Parents, if you were hosting a large dinner party, how would you decide who to invite?
Would you base the invites on professional success alone? Would those with the most esteemed positions, best credentials, or biggest paychecks automatically get a seat at your table?
Or would you be more interested in what kind of guest they would actually be?
Professional success can certainly be part of what makes someone an interesting addition to your dinner table. But you’d probably be most likely to invite people you liked–people who were pleasant, affable, and all-around good additions. One arrogant blowhard or critical cynic can really drag a party down no matter how great their resume. But someone fun, engaged, and interested actually makes the evening better for the host and for the guests. Success is impressive. But impressive doesn’t necessarily equal likeable.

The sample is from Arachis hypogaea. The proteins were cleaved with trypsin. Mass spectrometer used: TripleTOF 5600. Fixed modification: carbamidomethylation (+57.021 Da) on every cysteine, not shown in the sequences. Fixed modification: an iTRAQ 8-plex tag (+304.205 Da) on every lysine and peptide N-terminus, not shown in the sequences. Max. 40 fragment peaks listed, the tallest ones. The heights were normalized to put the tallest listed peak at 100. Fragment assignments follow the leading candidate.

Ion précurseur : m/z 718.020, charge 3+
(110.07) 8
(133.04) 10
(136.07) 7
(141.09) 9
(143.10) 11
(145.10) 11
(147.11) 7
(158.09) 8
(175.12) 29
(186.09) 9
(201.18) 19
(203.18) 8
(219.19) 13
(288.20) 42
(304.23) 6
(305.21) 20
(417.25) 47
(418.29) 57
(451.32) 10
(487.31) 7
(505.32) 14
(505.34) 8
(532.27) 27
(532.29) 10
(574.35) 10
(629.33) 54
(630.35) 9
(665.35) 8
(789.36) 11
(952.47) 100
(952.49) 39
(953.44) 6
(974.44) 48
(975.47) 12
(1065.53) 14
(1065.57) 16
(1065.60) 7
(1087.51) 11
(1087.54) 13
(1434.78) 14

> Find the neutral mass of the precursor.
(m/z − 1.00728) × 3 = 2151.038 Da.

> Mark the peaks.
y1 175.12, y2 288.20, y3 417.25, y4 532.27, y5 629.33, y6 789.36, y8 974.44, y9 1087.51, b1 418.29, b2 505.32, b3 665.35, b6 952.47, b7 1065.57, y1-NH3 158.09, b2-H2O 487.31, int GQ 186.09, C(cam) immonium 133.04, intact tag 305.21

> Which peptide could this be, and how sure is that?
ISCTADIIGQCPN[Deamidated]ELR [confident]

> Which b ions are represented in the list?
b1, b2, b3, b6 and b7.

That’s exactly why so many colleges ask students to write essays as part of the application.
The application, transcript, test scores, activities, letters of rec—they all communicate a student’s success. But most students don’t just sit in class while they’re in college. They become participating members of a campus community, with clubs, organizations, activities, and yes, even shared meals. Credentials prove that you can handle the work. But likeability proves that you’ll be a guest who makes the upcoming four-year dinner party that much more enjoyable for those who are seated—literally and figuratively—at your table.
Remember that great college essays reveal who a student is, not just what they’ve accomplished. Qualifications reveal a lot about a student’s potential success. But their interests, personality, character, strengths, and even weaknesses—all expressed in their own 17-year-old voice—that’s where colleges decide what kind of guest your student will be.